That answered it: the icon who engineered the creation of Tasha’s hideous laughter, based on the request of a young girl, was a chaotic evil villainous mastermind. And somehow, the answer still muddied waters: many thought Tasha equaled Natasha the Dark, but now Natasha is simply related to Tasha? Oh, the confusion. However, that’s not where Iggwilv’s/Tasha’s/Natasha’s story ends, not at all.

The creators of fourth edition decided to include Iggwilv in the edition’s brand new setting: the Nentir Vale in the land of Nerath. This points of light setting drew connections between Iggwilv and the demon lord Graz’zt, turning them into lovers and rivals. One of the edition’s supplements, Demonomicon, was based on the evil demi-god’s in-universe work and includes pieces from her own writings (quite like what we see in today’s new books). Further adding to the identity crisis of Iggwilv, Dungeon #196 (a cousin to Dragon magazine) established that Natasha the Dark would become Iggwilv. This new line completely omitted her arc as Tasha. Then, a year later, in Dragon #414 (a digitized Dragon magazine), authors explored the various affairs, betrayals, and romances between Graz’zt and Iggwilv. In this history between the two D&D icons, it was confirmed that "she [Iggwilv] has been known by many names over the years: Natasha, Hura, then Tasha, and finally Iggwilv.” Another confirmation: Tasha = Natasha = Iggwilv and now = Hura. That’s where fourth edition left Tasha: a chaotic evil demi-god who uses magic and seduction to forward her plans. However, with her arrival to fifth edition, that past vision appears to be changing…

D&D’s newest book is Tasha’s Cauldron to Everything. In it, Tasha/Iggwilv will act as the narrator, as Volo, Xanathar, and Mordenkainen have in their respective D&D supplements. It would not be odd to have the Iggwilv of old narrate the book despite her clearly being evil in D&D’s past, we’ve already had Xanathar, an insane beholder, narrate. However, the Iggwilv we know will not be present in Tasha’s Cauldron.

Lead rules designer of D&D Jeremy Crawford refused to state that Tasha was a singular alignment, instead treating her like an amorphous being. She wasn’t chaotic evil, she was a brilliant wizard open to everything and anything. I like that.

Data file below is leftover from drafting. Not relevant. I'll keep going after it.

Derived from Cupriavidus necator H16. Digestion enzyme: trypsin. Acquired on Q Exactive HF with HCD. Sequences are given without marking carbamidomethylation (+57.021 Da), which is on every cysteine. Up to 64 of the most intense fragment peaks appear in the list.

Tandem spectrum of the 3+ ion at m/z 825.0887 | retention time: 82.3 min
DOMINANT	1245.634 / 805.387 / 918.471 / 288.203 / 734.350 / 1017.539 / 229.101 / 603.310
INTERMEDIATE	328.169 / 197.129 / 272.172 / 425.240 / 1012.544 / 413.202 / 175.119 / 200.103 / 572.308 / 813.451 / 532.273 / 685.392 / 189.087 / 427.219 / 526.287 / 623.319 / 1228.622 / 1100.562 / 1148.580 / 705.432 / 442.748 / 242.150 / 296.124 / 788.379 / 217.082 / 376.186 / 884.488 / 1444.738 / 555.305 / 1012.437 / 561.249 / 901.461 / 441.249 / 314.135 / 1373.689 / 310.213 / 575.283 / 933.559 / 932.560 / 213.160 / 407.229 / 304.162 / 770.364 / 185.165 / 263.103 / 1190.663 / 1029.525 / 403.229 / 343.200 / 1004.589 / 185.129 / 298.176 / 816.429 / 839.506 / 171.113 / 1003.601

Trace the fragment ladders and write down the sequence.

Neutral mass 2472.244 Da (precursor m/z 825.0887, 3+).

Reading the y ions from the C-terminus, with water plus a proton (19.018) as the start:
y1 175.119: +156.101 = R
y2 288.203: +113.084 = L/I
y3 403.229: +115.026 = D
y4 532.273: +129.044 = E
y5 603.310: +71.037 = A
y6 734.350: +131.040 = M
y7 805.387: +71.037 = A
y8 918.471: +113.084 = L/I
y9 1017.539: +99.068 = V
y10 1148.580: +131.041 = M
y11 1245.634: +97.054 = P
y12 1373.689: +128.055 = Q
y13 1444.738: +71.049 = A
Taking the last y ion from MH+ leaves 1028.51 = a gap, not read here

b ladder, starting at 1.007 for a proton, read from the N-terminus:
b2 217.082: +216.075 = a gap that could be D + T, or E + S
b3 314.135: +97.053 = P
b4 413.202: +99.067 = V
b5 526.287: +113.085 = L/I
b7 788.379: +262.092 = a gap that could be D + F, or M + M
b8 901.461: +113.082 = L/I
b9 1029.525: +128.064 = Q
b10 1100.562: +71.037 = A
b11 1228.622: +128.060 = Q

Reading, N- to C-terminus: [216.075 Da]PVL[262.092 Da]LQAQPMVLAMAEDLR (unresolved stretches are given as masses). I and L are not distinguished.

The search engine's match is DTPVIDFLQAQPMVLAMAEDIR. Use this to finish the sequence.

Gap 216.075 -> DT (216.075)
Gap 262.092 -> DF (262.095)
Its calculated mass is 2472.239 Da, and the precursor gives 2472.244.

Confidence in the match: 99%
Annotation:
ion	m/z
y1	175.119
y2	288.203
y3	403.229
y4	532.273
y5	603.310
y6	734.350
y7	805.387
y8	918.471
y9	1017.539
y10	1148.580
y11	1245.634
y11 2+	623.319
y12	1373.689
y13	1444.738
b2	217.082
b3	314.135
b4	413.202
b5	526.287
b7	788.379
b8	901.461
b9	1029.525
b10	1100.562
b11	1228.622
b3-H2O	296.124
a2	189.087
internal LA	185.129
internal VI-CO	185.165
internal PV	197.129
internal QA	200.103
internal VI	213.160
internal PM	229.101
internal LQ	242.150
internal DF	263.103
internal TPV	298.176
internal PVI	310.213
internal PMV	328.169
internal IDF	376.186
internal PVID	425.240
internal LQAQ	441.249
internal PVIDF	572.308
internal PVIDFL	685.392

In a recent interview, Crawford said:

“Tasha is a person who is unfazed by beings of many sorts—in addition to having consorted with darker beings, she also has consorted with, you know, beings of the upper plains. Basically, Tasha, in her brilliant curiosity, is untroubled by the various moral variations in the planes of existence. If there is knowledge to be learned and to power to possibly be gained, Tasha is unafraid to face it.”

Tasha’s story is moving forward and that’s fantastic. I’m glad that the days of mortals being a set alignment: lawful good, chaotic evil, etc are steadily fading away. Characters have personalities and flaws, bonds and ideals, goals and thoughts of their own. The world has an impact on them and their mindsets can change over time. With the old system of alignment, that was discouraged. Change wasn’t rewarded, it was punished. I think change in something as interesting as one’s moral view of the world is fantastic and a stellar way to develop a character in D&D, or any narrative-based game. I’m glad the fifth edition designers are taking a chance here with Tasha, and I’m excited to see what she has to say about her story in Tasha’s Cauldron of Everything.

What’s Inside Tasha’s Cauldron?

Tasha’s Cauldron of Everything is set to be the largest expansion of D&D’s rules for Players and Dungeon Masters since Xanathar’s Guide to Everything. There will be a wealth of content inside. This is what we know will be included.

Elle Osili-Wood excitedly discussed the official addition of sidekicks to D&D! Previously included in the “updated” starter adventure Dragons of Icespire Peak, sidekicks are NPCs who assist the PCs but don’t hog the spotlight. Meant to be usable by either Players or Dungeon Masters, sidekicks are customizable, easy-to-manage, and spectacular in one-on-one campaigns. They can round out the party, providing heals to a down-and-dirty pit fighter, protection for a feeble spellcaster, or danger sense to an aloof, heavy-armored cleric.

Gaurav Gulati eloquently laid out the reprinting of the group patron system. Originally placed in Eberron: Rising from the Last War, the group patron system gives the Dungeon Master limitless inspiration on quest-givers and plot-lines. It also provides Players with a common ally, something to tie all their characters together. For example, characters could all be working for a silver dragon who prefers to stay in the shadows, an agent of a powerful celestial from the Upper Planes, or a wealthy merchant who pays in land, not coin. If the tables in Eberron: Rising From the Last War are any indication, anyone with a knack for creativity is going to love this tool.